Gov. Beshear makes multiple stops in Daviess County, presents $6.8M in funding

October 6, 2023 | 12:10 am

Updated October 6, 2023 | 12:51 am

Andy Beshear

Gov. Andy Beshear made multiple stops in Daviess County on Thursday. He presented more than $6.8 million in funding to support tourism, economic development, and more before speaking at the Daviess County Democratic Party headquarters as well as the “Wendell H. Ford Celebration of Community” event.

Beshear first joined local officials at the Daviess County Courthouse to present nearly $7 million in total funding to various organizations.

“Our people are always our best investment. Kentuckians deserve every opportunity and resource imaginable right in their hometowns – and we’re working to make sure that’s the reality,” Beshear said. “Today’s awards will attract new businesses and jobs here, drive tourism to this amazing region, and improve the lives of families across the county.”

Beshear presented more than $5.5 million to the Daviess County Convention and Visitor’s Bureau to support travel marketing and promotion and attract meetings and conventions. That money is coming from ARPA funds, and the allocation was first announced in January 2023.

“During the pandemic, Owensboro and Daviess County took a hard hit economically. Visit Owensboro proactively collaborated with the Kentucky Travel Industry Association, state legislators, and Gov. Beshear in crafting legislation for recovery funds,” said Mark Calitri, president of the Owensboro/Daviess County Convention and Visitors Bureau. “With this funding, Visit Owensboro will now have the resources to create a transformative change for our community. We are already seeing strong results from attracting new conventions and events, and the future looks bright.”

Additionally, as part of the Kentucky Product Development Initiative funding announced last month, Beshear presented $211,750 to the City of Owensboro to support a project that will complete due diligence studies on the 184-acre Massie property, the planned new industrial development site that officials hope will bring in new jobs and economic growth to Daviess County.

The Governor presented three awards to Daviess County from the Energy and Environment Cabinet: $28,000 to help residents safely dispose of household hazardous waste, $35,150 to support the county’s recycling efforts, and $330,700 to support the county’s composting efforts.

“These grant awards will support our composting operation at the landfill with the addition of a front-end bucket loader,” said Daviess County Judge-Executive Charlie Castlen. “Additionally, the Fiscal Court will add three new roll-off containers at the Grimes Avenue Transfer Station in Owensboro.”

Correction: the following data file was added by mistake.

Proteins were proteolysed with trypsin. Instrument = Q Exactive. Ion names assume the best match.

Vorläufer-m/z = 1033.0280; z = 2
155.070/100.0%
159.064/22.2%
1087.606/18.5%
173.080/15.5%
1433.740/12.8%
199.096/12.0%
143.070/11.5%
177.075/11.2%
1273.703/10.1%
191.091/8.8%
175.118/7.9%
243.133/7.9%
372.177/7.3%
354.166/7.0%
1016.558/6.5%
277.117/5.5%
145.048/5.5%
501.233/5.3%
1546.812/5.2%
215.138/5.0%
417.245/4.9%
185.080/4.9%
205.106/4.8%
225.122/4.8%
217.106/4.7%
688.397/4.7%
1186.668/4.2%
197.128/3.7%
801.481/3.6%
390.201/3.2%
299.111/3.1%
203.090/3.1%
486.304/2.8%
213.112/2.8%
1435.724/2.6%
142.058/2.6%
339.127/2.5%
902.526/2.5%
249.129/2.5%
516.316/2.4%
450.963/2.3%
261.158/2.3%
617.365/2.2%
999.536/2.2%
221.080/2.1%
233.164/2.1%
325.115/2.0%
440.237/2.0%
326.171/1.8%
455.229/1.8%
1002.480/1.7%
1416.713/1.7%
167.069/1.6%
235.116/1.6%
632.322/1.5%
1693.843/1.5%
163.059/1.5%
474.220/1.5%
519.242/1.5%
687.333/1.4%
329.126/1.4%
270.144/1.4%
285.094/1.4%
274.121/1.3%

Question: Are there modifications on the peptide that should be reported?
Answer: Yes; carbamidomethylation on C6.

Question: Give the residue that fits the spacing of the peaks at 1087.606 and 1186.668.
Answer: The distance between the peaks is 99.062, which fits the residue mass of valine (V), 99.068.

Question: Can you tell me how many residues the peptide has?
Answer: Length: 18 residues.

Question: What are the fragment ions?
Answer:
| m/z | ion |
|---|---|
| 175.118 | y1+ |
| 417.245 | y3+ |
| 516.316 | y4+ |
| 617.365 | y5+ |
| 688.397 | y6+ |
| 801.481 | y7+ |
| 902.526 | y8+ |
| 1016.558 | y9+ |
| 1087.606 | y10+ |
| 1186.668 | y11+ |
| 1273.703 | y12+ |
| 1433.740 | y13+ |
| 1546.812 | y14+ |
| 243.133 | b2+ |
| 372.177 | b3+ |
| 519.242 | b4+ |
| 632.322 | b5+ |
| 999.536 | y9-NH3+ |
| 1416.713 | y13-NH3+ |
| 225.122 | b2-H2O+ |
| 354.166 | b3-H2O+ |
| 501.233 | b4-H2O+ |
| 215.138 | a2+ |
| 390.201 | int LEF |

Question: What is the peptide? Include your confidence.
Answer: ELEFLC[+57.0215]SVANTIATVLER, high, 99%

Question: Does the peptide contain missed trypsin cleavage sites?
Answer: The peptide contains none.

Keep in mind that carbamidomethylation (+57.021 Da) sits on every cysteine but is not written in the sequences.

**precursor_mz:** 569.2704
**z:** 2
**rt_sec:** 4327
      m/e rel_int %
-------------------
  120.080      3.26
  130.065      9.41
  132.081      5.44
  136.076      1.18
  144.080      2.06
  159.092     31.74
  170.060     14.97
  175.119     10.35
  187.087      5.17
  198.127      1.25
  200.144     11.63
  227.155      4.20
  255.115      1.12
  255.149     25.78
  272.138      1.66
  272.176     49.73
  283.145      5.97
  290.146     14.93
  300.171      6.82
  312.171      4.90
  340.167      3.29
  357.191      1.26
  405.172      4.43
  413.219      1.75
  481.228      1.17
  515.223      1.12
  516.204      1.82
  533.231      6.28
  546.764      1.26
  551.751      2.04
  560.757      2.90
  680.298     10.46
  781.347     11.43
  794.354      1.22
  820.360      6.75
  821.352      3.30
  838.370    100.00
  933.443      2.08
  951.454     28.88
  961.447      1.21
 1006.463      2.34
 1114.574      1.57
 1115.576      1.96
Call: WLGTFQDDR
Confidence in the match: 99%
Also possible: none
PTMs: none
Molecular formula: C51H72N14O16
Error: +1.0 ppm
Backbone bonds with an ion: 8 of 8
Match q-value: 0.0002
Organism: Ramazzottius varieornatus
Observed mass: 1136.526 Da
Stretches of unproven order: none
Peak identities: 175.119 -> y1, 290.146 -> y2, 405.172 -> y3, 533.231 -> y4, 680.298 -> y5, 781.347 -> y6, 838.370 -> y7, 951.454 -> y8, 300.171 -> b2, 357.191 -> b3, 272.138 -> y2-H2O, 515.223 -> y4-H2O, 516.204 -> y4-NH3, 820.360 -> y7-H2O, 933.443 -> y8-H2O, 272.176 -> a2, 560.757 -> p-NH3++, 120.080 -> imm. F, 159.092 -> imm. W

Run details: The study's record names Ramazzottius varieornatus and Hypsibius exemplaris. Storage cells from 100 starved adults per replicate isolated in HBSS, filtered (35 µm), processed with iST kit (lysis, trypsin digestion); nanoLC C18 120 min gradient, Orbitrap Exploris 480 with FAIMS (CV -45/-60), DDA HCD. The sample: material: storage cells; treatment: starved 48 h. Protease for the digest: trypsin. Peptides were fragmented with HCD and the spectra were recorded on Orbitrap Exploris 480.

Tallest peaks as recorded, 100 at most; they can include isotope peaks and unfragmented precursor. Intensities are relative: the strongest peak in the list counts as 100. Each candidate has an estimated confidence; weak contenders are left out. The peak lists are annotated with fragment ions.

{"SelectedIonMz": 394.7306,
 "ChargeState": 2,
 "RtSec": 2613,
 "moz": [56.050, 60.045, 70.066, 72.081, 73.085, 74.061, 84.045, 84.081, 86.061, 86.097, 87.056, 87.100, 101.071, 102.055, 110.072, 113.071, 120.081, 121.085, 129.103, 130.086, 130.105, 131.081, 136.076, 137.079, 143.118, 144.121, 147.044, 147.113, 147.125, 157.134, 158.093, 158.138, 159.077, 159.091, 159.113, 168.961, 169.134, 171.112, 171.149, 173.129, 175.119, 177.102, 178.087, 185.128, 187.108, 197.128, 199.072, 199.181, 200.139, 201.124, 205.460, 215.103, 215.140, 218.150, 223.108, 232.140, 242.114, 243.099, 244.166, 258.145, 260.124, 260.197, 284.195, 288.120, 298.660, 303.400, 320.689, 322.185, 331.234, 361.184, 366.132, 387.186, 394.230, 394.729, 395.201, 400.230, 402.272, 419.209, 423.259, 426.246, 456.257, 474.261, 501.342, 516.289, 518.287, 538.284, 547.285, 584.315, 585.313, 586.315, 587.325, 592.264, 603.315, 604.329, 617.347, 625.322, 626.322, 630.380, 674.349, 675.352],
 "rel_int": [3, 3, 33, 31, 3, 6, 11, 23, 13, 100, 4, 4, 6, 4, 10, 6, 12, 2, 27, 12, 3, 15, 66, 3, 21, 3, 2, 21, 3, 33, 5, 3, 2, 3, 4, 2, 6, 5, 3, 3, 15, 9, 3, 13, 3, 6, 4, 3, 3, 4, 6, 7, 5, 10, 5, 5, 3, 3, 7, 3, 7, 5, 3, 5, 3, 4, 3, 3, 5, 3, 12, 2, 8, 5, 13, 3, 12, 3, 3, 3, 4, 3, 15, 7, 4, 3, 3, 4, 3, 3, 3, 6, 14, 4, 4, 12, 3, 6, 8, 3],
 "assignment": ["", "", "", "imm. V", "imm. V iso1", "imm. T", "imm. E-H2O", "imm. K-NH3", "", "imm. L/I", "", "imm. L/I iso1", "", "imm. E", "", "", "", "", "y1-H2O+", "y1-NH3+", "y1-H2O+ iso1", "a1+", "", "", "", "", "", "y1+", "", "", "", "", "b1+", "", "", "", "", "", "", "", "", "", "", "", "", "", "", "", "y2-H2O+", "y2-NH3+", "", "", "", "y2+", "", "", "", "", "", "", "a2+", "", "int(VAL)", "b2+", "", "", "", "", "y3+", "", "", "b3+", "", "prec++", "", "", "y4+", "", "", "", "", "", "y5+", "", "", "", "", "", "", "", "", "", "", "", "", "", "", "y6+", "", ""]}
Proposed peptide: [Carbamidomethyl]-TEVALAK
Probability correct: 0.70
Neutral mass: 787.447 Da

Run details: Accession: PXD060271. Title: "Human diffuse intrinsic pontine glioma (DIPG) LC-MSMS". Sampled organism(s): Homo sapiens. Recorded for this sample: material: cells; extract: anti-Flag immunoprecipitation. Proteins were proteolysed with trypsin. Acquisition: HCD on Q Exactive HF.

The Governor also presented the Green River Area Development District with $500,000 from the Energy and Environment Cabinet for brownfield cleanup, as well as $212,430 in cybersecurity funding from the Kentucky Office of Homeland Security to hire a consultant to work with IT staff.

Beshear then made a pair of campaign stops and gave similar speeches at each location, touching on the highlights of his platform and issues he’s focused on. He first spoke to nearly 100 people who packed into the Daviess County Democratic Party’s field office at 1102 Triplett Street.

His second campaign stop was as the featured speaker at the Wendell H. Ford Celebration of Community, an event hosted by the Daviess County Democrats. Despite a slight drizzle, more than 100 people showed up to fill the wraparound porch and part of the front lawn at the historic Weatherberry home at the Western Kentucky Botanical Garden. (The Botanical Garden served as the venue but is not affiliated with or endorsing Beshear.)

Beshear touted the state’s economic development progress over the last three years. He said 2021 was the best year ever, followed by 2022.

“I’m here to tell you the 2023 is going to be our third-best year for economic development in our history,” he said. “I think about what it means in terms of momentum to have our best years ever back-to-back-to-back … it means we have a chance to do something special, to be the generation that changed everything. Let’s not just leapfrog 10 other states’ economies, let’s be a top-10 state economy.”

Beshear also said, “Last year we set the lowest annual unemployment rate ever; 5 months ago the lowest monthly unemployment rate ever, the longest period of low unemployment we have ever seen. We set the lowest recidivism rate the Commonwealth has ever seen. And folks, through the hard work of so many people, we were one of only eight states in the entire country that saw a significant decrease in overdose deaths last year.”

Saying the state’s fiscal house “is in better shape than it’s ever been,” Beshear said “the pensions of every teacher, police officer, firefighter and social worker are safer than they’ve been in decades.” 

He added that with the largest general fund surplus the state has ever had at $1.55 billion.

“That means we have more than enough money to give all our public school employees that giant raise they deserve. What it means is we have more than enough money for universal pre-K for every 4-year-old in Kentucky. And what it means is we can continue to invest in our communities.”

Democratic candidates from across the state were also in attendance for the “Celebration of Community” event, including Ag Commissioner candidate Sierra Enlow, State Auditor candidate Kim Reeder, and State Treasurer candidate Michael Bowman.

October 6, 2023 | 12:10 am

Share this Article

Other articles you may like